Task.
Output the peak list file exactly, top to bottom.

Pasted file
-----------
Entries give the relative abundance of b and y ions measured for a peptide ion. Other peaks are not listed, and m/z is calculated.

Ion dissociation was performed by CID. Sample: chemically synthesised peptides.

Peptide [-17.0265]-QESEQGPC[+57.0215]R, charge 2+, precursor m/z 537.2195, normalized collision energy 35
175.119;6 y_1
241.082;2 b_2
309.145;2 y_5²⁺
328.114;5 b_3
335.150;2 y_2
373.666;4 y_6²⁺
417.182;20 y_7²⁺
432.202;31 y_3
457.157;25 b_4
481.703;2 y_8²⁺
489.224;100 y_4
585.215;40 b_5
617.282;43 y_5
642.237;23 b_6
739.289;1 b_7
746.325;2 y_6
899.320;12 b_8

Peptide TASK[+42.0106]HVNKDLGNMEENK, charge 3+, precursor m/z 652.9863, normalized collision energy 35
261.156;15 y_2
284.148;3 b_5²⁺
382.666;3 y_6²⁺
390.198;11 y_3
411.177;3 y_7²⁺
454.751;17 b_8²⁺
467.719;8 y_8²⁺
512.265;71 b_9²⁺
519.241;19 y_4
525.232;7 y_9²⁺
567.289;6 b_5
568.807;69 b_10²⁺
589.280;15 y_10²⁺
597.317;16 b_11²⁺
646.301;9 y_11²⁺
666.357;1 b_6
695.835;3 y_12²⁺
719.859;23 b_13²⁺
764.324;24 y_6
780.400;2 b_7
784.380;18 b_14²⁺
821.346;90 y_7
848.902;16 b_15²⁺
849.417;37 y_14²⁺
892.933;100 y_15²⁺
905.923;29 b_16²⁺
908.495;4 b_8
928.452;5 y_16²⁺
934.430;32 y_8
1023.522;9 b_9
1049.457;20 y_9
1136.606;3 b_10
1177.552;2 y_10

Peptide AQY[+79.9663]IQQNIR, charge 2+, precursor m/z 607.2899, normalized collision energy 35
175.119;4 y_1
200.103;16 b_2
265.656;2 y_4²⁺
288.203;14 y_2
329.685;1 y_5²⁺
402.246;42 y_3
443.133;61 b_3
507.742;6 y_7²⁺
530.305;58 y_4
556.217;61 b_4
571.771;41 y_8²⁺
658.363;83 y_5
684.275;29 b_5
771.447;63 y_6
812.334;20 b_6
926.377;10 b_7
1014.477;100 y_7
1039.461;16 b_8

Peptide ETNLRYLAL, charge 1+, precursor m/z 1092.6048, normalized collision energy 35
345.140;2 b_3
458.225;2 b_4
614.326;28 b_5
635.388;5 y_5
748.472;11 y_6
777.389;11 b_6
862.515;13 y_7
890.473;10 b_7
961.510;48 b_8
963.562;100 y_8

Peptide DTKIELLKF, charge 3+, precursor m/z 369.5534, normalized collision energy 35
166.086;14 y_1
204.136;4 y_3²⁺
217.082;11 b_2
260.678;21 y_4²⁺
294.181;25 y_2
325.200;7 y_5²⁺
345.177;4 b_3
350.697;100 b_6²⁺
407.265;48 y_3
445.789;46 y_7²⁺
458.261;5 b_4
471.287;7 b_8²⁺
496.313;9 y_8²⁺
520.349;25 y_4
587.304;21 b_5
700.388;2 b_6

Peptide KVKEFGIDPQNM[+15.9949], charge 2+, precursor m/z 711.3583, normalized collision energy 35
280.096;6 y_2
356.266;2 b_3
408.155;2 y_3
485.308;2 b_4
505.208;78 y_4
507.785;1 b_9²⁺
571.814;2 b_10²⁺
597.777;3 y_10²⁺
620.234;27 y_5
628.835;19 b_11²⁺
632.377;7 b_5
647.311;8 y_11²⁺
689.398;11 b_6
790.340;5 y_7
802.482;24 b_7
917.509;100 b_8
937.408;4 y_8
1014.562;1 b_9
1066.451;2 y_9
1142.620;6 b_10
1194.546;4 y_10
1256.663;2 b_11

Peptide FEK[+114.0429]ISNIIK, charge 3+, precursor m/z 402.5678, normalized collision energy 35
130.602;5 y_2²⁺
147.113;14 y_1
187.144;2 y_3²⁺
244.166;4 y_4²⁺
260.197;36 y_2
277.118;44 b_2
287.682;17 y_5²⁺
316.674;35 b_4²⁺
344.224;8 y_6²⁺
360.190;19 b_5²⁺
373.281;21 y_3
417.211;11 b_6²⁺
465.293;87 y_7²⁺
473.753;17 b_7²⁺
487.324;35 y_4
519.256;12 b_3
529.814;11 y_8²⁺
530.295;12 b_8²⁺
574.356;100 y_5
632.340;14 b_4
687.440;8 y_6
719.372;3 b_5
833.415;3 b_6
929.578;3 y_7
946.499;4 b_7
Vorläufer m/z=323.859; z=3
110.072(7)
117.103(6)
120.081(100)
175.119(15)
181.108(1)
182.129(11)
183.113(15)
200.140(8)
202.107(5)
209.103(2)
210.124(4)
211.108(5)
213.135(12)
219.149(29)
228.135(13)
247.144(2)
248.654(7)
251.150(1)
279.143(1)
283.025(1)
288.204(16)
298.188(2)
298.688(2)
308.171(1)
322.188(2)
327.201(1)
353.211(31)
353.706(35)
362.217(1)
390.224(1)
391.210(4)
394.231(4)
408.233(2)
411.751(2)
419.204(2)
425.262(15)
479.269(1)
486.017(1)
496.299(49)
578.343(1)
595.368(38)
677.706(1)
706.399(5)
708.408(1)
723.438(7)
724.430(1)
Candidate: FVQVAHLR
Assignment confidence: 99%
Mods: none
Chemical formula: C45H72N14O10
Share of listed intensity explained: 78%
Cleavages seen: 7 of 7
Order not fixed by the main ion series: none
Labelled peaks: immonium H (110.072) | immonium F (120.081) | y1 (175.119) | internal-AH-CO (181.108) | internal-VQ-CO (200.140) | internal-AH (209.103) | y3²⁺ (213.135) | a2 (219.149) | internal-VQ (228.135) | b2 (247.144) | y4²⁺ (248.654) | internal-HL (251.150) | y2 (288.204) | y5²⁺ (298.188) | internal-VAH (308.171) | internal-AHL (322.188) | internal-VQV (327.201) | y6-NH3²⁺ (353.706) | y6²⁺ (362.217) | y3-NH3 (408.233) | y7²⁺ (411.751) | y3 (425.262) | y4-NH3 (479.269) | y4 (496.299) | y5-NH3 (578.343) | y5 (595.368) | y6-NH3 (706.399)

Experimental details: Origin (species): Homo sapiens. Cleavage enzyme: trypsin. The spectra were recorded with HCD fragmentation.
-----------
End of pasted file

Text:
Entries give the relative abundance of b and y ions measured for a peptide ion. Other peaks are not listed, and m/z is calculated.

Ion dissociation was performed by CID. Sample: chemically synthesised peptides.

Peptide [-17.0265]-QESEQGPC[+57.0215]R, charge 2+, precursor m/z 537.2195, normalized collision energy 35
175.119;6 y_1
241.082;2 b_2
309.145;2 y_5²⁺
328.114;5 b_3
335.150;2 y_2
373.666;4 y_6²⁺
417.182;20 y_7²⁺
432.202;31 y_3
457.157;25 b_4
481.703;2 y_8²⁺
489.224;100 y_4
585.215;40 b_5
617.282;43 y_5
642.237;23 b_6
739.289;1 b_7
746.325;2 y_6
899.320;12 b_8

Peptide TASK[+42.0106]HVNKDLGNMEENK, charge 3+, precursor m/z 652.9863, normalized collision energy 35
261.156;15 y_2
284.148;3 b_5²⁺
382.666;3 y_6²⁺
390.198;11 y_3
411.177;3 y_7²⁺
454.751;17 b_8²⁺
467.719;8 y_8²⁺
512.265;71 b_9²⁺
519.241;19 y_4
525.232;7 y_9²⁺
567.289;6 b_5
568.807;69 b_10²⁺
589.280;15 y_10²⁺
597.317;16 b_11²⁺
646.301;9 y_11²⁺
666.357;1 b_6
695.835;3 y_12²⁺
719.859;23 b_13²⁺
764.324;24 y_6
780.400;2 b_7
784.380;18 b_14²⁺
821.346;90 y_7
848.902;16 b_15²⁺
849.417;37 y_14²⁺
892.933;100 y_15²⁺
905.923;29 b_16²⁺
908.495;4 b_8
928.452;5 y_16²⁺
934.430;32 y_8
1023.522;9 b_9
1049.457;20 y_9
1136.606;3 b_10
1177.552;2 y_10

Peptide AQY[+79.9663]IQQNIR, charge 2+, precursor m/z 607.2899, normalized collision energy 35
175.119;4 y_1
200.103;16 b_2
265.656;2 y_4²⁺
288.203;14 y_2
329.685;1 y_5²⁺
402.246;42 y_3
443.133;61 b_3
507.742;6 y_7²⁺
530.305;58 y_4
556.217;61 b_4
571.771;41 y_8²⁺
658.363;83 y_5
684.275;29 b_5
771.447;63 y_6
812.334;20 b_6
926.377;10 b_7
1014.477;100 y_7
1039.461;16 b_8

Peptide ETNLRYLAL, charge 1+, precursor m/z 1092.6048, normalized collision energy 35
345.140;2 b_3
458.225;2 b_4
614.326;28 b_5
635.388;5 y_5
748.472;11 y_6
777.389;11 b_6
862.515;13 y_7
890.473;10 b_7
961.510;48 b_8
963.562;100 y_8

Peptide DTKIELLKF, charge 3+, precursor m/z 369.5534, normalized collision energy 35
166.086;14 y_1
204.136;4 y_3²⁺
217.082;11 b_2
260.678;21 y_4²⁺
294.181;25 y_2
325.200;7 y_5²⁺
345.177;4 b_3
350.697;100 b_6²⁺
407.265;48 y_3
445.789;46 y_7²⁺
458.261;5 b_4
471.287;7 b_8²⁺
496.313;9 y_8²⁺
520.349;25 y_4
587.304;21 b_5
700.388;2 b_6

Peptide KVKEFGIDPQNM[+15.9949], charge 2+, precursor m/z 711.3583, normalized collision energy 35
280.096;6 y_2
356.266;2 b_3
408.155;2 y_3
485.308;2 b_4
505.208;78 y_4
507.785;1 b_9²⁺
571.814;2 b_10²⁺
597.777;3 y_10²⁺
620.234;27 y_5
628.835;19 b_11²⁺
632.377;7 b_5
647.311;8 y_11²⁺
689.398;11 b_6
790.340;5 y_7
802.482;24 b_7
917.509;100 b_8
937.408;4 y_8
1014.562;1 b_9
1066.451;2 y_9
1142.620;6 b_10
1194.546;4 y_10
1256.663;2 b_11

Peptide FEK[+114.0429]ISNIIK, charge 3+, precursor m/z 402.5678, normalized collision energy 35
130.602;5 y_2²⁺
147.113;14 y_1
187.144;2 y_3²⁺
244.166;4 y_4²⁺
260.197;36 y_2
277.118;44 b_2
287.682;17 y_5²⁺
316.674;35 b_4²⁺
344.224;8 y_6²⁺
360.190;19 b_5²⁺
373.281;21 y_3
417.211;11 b_6²⁺
465.293;87 y_7²⁺
473.753;17 b_7²⁺
487.324;35 y_4
519.256;12 b_3
529.814;11 y_8²⁺
530.295;12 b_8²⁺
574.356;100 y_5
632.340;14 b_4
687.440;8 y_6
719.372;3 b_5
833.415;3 b_6
929.578;3 y_7
946.499;4 b_7
Vorläufer m/z=323.859; z=3
110.072(7)
117.103(6)
120.081(100)
175.119(15)
181.108(1)
182.129(11)
183.113(15)
200.140(8)
202.107(5)
209.103(2)
210.124(4)
211.108(5)
213.135(12)
219.149(29)
228.135(13)
247.144(2)
248.654(7)
251.150(1)
279.143(1)
283.025(1)
288.204(16)
298.188(2)
298.688(2)
308.171(1)
322.188(2)
327.201(1)
353.211(31)
353.706(35)
362.217(1)
390.224(1)
391.210(4)
394.231(4)
408.233(2)
411.751(2)
419.204(2)
425.262(15)
479.269(1)
486.017(1)
496.299(49)
578.343(1)
595.368(38)
677.706(1)
706.399(5)
708.408(1)
723.438(7)
724.430(1)
Candidate: FVQVAHLR
Assignment confidence: 99%
Mods: none
Chemical formula: C45H72N14O10
Share of listed intensity explained: 78%
Cleavages seen: 7 of 7
Order not fixed by the main ion series: none
Labelled peaks: immonium H (110.072) | immonium F (120.081) | y1 (175.119) | internal-AH-CO (181.108) | internal-VQ-CO (200.140) | internal-AH (209.103) | y3²⁺ (213.135) | a2 (219.149) | internal-VQ (228.135) | b2 (247.144) | y4²⁺ (248.654) | internal-HL (251.150) | y2 (288.204) | y5²⁺ (298.188) | internal-VAH (308.171) | internal-AHL (322.188) | internal-VQV (327.201) | y6-NH3²⁺ (353.706) | y6²⁺ (362.217) | y3-NH3 (408.233) | y7²⁺ (411.751) | y3 (425.262) | y4-NH3 (479.269) | y4 (496.299) | y5-NH3 (578.343) | y5 (595.368) | y6-NH3 (706.399)

Experimental details: Origin (species): Homo sapiens. Cleavage enzyme: trypsin. The spectra were recorded with HCD fragmentation.